Sacramento, CA – On Friday, February 17th, State Senator Joel Anderson (R-38) introduced Senate Bill 710, a bill which seeks to legalize suppressor ownership and their use while hunting in California. The legislation, which is backed by the American Suppressor Association (ASA), is awaiting committee referral. It currently has five additional co-authors in the Senate, and two co-authors in the Assembly.
If enacted, SB 710 will bring California in line with the 42 states that currently allow civilians to own suppressors, and the 40 states that allow hunters to use them in the field. Since 2011, three states have legalized suppressor ownership, and 18 states have legalized suppressor hunting. As part of the ASA’s No State Left Behind campaign, similar legislation has been introduced in Connecticut, Hawaii, Illinois, Massachusetts, New York, and Vermont.
“Most of the country has already come to understand the health benefits to sportsmen and sportswomen from suppressors,” said Sen. Anderson, primary author of SB 710. “They are not the silencers depicted by Hollywood, but they do protect the hearing of sportsmen and women. That is why I am carrying this bill. Every time someone triggers their firearm without a suppressor or ear protection there is permanent hearing damage – it’s not a question of if, but how much. If this were any other industry, the government would demand such protection as they did with cars and mufflers. It’s the same technology. Situational awareness is a crucial safety aspect, which is why so many hunters choose to forego wearing ear protection. Suppressors are the answer, for these reasons and many others.”
According to multiple studies, between 70 to 80 percent of hunters never wear traditional hearing protection devices like earplugs or earmuffs while hunting, largely because they want the ability to hear their surroundings. These same studies found that just over half of recreational shooters reported consistently wearing hearing protection during target practice (Stewart et al, 2011).
In a 2011 study, entitled “Noise and Lead Exposures at an Outdoor Firing Range – California”, the Centers for Disease Control and Prevention (CDC) stated, “The only potentially effective noise control method to reduce students’ or instructors’ noise exposure from gunfire is through the use of noise suppressors that can be attached to the end of the gun barrel. However, some states do not permit civilians to use suppressors on firearms.” In a similar study from 2014 on noise exposure at shooting ranges, NIOSH recommended, “If feasible and legally permissible, attach noise suppressors to firearms to reduce peak sound pressure levels.”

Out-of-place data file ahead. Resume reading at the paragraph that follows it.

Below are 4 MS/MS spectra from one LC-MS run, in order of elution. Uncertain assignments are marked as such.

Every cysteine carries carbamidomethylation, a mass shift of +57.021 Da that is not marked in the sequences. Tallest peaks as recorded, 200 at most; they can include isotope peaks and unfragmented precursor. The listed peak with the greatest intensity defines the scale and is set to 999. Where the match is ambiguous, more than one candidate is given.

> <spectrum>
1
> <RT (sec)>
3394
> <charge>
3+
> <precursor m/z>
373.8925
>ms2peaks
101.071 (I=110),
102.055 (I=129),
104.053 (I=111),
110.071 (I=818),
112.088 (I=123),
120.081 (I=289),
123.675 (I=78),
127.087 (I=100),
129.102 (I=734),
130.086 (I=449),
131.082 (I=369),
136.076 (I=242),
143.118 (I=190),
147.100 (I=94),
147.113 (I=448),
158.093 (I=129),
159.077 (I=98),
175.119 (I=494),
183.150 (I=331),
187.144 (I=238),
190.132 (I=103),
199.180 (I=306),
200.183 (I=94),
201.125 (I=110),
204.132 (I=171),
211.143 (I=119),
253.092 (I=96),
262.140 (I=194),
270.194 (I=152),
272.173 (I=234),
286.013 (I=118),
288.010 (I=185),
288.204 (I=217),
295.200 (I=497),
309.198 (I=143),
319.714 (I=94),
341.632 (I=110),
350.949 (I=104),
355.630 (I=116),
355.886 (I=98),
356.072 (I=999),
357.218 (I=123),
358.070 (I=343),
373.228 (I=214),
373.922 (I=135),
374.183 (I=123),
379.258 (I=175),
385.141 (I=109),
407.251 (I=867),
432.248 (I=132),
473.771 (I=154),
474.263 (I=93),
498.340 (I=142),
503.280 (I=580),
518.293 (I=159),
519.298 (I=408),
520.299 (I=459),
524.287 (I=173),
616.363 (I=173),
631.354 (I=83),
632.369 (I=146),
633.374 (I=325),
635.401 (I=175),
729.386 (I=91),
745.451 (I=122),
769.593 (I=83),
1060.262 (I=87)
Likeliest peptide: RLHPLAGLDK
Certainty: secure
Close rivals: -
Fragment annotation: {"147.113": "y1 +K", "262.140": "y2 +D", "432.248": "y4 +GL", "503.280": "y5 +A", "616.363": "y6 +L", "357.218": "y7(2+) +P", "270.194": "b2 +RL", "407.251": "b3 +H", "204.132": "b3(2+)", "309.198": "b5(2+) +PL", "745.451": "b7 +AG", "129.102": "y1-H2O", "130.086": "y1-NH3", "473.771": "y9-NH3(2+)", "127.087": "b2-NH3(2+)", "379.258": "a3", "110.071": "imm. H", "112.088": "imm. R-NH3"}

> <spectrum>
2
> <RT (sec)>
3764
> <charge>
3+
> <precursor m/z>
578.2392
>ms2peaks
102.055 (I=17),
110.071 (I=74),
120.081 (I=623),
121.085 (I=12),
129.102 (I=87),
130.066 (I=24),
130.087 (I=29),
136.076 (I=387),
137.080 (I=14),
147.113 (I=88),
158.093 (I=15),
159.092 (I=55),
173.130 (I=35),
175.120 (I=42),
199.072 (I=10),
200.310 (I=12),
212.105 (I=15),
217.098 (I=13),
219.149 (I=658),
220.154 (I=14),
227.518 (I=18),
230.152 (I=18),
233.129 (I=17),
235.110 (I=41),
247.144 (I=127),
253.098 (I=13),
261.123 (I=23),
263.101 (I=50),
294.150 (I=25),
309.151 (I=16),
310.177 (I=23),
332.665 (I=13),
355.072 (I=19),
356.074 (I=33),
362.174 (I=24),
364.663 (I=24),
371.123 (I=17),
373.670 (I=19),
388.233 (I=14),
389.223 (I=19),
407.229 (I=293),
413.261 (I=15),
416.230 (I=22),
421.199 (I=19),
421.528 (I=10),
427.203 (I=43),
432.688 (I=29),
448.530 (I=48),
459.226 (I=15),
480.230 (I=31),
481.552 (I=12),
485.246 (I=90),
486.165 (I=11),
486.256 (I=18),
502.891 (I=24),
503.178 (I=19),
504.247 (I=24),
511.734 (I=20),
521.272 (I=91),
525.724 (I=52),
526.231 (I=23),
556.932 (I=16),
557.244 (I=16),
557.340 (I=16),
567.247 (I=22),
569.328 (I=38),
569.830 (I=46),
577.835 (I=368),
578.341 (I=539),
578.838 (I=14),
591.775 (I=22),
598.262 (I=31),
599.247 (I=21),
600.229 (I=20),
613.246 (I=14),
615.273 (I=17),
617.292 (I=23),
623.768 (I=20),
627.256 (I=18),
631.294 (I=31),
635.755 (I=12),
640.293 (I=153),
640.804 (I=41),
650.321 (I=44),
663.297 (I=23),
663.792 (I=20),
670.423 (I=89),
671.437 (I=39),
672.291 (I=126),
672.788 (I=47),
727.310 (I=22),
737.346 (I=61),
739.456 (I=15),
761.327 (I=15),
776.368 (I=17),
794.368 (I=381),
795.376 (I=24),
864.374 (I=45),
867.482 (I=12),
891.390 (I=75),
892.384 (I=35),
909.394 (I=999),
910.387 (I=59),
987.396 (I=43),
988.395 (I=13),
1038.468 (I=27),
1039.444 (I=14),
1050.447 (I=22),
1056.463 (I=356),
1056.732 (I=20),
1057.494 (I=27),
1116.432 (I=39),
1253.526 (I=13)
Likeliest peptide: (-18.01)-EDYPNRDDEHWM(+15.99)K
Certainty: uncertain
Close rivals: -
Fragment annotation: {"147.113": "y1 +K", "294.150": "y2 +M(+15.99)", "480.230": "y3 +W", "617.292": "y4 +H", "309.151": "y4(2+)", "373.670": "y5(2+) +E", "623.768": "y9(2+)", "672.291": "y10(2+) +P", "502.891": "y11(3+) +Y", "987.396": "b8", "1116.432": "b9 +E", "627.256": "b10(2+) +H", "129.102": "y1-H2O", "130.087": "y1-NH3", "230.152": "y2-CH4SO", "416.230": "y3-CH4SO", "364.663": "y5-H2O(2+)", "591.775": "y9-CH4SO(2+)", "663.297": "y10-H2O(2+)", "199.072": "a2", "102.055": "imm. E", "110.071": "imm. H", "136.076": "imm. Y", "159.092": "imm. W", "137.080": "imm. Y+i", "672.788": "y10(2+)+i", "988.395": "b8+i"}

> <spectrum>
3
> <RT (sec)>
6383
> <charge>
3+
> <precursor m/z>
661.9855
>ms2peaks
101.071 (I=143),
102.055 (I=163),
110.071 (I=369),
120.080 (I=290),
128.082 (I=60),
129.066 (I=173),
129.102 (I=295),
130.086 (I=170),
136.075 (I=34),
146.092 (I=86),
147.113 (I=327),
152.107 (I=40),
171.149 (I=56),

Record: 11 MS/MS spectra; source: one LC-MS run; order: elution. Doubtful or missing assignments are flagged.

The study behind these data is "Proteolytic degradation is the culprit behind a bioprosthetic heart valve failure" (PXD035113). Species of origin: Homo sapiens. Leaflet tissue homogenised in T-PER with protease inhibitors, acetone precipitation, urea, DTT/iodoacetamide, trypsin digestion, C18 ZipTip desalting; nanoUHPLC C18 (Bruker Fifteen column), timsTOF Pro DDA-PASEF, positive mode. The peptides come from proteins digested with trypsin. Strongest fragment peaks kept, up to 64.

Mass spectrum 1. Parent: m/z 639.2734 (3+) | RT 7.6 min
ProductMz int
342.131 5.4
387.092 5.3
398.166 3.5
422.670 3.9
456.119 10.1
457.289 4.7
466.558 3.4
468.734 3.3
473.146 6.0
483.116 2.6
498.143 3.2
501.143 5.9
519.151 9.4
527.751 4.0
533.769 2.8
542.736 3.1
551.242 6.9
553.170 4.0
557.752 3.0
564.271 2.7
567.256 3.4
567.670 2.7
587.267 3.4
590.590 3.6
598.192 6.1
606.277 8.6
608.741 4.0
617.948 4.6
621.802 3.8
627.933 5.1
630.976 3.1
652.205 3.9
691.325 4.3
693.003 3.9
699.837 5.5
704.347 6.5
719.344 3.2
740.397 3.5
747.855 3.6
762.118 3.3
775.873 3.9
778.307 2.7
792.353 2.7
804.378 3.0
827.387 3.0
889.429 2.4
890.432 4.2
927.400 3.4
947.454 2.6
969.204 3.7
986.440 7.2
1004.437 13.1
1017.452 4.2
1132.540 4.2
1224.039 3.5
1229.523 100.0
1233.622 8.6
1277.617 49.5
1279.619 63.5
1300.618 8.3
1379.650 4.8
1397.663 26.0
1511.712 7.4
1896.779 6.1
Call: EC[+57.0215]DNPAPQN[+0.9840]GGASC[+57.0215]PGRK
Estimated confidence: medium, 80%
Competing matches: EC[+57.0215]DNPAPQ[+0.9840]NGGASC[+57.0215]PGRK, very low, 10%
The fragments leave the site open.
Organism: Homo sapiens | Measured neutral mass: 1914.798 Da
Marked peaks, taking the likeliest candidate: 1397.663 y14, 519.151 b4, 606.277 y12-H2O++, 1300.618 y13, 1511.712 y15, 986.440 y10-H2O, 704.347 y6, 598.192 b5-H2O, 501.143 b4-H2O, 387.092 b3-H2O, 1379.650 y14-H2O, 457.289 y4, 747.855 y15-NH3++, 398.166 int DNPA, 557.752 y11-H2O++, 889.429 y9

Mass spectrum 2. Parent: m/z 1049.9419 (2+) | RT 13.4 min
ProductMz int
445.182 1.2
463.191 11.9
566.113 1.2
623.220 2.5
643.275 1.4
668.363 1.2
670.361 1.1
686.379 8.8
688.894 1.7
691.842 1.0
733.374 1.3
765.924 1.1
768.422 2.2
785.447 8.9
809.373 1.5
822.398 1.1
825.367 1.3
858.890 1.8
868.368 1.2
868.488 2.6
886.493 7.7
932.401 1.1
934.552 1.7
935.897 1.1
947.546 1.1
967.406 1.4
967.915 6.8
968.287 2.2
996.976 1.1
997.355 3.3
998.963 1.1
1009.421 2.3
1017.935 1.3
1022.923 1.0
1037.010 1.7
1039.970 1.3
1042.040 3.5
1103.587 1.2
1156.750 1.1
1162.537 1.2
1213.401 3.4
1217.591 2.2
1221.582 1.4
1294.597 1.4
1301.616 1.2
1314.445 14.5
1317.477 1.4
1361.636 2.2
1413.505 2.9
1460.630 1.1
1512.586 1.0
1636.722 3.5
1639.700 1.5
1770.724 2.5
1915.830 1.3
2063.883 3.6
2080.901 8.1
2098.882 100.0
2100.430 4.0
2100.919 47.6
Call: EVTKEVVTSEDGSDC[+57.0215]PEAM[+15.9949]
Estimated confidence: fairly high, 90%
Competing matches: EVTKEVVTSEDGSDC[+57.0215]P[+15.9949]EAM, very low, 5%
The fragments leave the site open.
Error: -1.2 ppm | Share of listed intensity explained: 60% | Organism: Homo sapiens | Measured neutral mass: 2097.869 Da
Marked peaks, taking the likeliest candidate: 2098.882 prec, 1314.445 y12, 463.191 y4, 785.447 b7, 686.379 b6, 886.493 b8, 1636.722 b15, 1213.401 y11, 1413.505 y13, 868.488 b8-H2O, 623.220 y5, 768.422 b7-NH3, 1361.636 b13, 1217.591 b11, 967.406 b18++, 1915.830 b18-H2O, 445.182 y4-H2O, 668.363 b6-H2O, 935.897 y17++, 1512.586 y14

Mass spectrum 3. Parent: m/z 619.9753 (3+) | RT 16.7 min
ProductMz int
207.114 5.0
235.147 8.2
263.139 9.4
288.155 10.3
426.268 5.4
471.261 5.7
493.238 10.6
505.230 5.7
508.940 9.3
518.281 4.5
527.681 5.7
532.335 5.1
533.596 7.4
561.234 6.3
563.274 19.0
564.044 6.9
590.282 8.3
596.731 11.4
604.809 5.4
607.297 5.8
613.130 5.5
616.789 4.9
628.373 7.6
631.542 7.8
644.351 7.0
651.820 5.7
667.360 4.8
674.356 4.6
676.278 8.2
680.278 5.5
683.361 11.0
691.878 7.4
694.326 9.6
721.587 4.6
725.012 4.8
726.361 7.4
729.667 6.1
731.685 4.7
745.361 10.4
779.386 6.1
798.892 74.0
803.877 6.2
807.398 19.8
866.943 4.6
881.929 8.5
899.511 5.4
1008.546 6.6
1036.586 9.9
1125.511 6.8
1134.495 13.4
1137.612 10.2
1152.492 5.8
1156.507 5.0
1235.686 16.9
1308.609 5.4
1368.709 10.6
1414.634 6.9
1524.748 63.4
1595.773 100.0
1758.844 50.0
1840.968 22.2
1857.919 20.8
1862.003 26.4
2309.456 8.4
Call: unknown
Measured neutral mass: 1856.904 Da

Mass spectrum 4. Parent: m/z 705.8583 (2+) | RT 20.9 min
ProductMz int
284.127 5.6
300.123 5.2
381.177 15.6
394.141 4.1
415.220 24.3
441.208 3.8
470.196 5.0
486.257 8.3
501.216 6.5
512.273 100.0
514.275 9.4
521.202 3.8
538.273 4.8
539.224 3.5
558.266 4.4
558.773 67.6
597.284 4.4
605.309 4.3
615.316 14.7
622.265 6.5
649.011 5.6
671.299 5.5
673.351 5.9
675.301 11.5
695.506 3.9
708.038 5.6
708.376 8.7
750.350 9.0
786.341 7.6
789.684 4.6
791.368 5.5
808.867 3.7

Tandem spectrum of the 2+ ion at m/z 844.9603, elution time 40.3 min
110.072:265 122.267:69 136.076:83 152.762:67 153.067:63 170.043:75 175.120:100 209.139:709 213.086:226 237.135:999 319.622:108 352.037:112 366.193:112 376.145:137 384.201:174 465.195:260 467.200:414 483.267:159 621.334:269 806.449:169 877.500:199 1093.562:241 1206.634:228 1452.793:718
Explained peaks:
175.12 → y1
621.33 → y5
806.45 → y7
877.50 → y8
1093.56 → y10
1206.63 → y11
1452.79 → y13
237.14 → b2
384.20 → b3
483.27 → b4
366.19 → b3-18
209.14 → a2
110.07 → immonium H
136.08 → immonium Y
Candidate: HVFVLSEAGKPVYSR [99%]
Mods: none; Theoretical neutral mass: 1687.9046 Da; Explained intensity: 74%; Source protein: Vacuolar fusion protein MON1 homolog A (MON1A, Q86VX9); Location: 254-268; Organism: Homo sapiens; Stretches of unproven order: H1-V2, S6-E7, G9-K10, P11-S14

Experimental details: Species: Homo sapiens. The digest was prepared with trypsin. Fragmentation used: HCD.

“Hollywood’s depiction of suppressors might be entertaining, but it has no basis in reality,” said Knox Williams, President and Executive Director of the American Suppressor Association. “What is real is that hearing loss related to recreational firearm use is a widespread issue that suppressors can help fix. We applaud Senator Anderson for leading the charge to help protect the hearing of the millions of law abiding gun owners and hunters in the Golden State. We look forward to working with him to ensure that future generations of sportsmen and women in California are able to more effectively protect their hearing while at the range and in the field.”
There are many benefits to using a suppressor, including:
- HEARING PROTECTION: Noise induced hearing loss and tinnitus are two of the most common afflictions for recreational shooters and hunters. Everyone knows that gunfire is loud, but very few people understand the repercussions that shooting can have on their hearing until it’s too late. Suppressors reduce the noise of a gunshot by an average of 20 – 35 dB, which is roughly the same as earplugs or earmuffs. By decreasing the overall sound signature, suppressors help to preserve the hearing of recreational shooters, hunters, and hunting dogs around the world.
- SAFER HUNTING: Most hunters do not wear hearing protection in the field because they want to hear their surroundings. The trouble is, exposure to even a single unsuppressed gunshot can, and often does, lead to permanent hearing damage. Suppressors allow hunters to maintain full situational awareness, while still protecting their hearing. The result is a safer hunting experience for the hunter, and for those nearby.
- NOISE COMPLAINTS: As urban developments advance into rural areas, shooting ranges and hunting preserves across the country are being closed due to noise complaints. Although it can still be heard, suppressed gunfire helps mitigate noise complaints from those who live near shooting ranges and hunting land.
- ACCURACY: Suppressors reduce recoil, and help decrease muzzle flinch. These benefits lead to improved accuracy, better shot placement, and more humane hunts.
Although legal in 42 states, suppressors have been federally regulated since the passage of the National Firearms Act of 1934. Currently, prospective buyers must send in a Form 4 application to the ATF, pay a $200 transfer tax per suppressor, undergo the same process that is required to purchase a machine gun, and wait eight to twelve months for the ATF to process and approve the paperwork. In stark contrast, many countries in Europe place little to no regulations on their purchase, possession, or use.
ABOUT THE AMERICAN SUPPRESSOR ASSOCIATION
The American Suppressor Association (ASA) is the unified voice of the suppressor industry. Our mission is to unite and advocate for the common interests of suppressor manufacturers, distributors, dealers, and consumers. To accomplish our mission, our principal initiatives focus on state lobbying, federal lobbying, public education, and industry outreach.
For more information on how you can join the ASA, and help protect and expand your right to own and use suppressors, please visit www.AmericanSuppressorAssociation.com.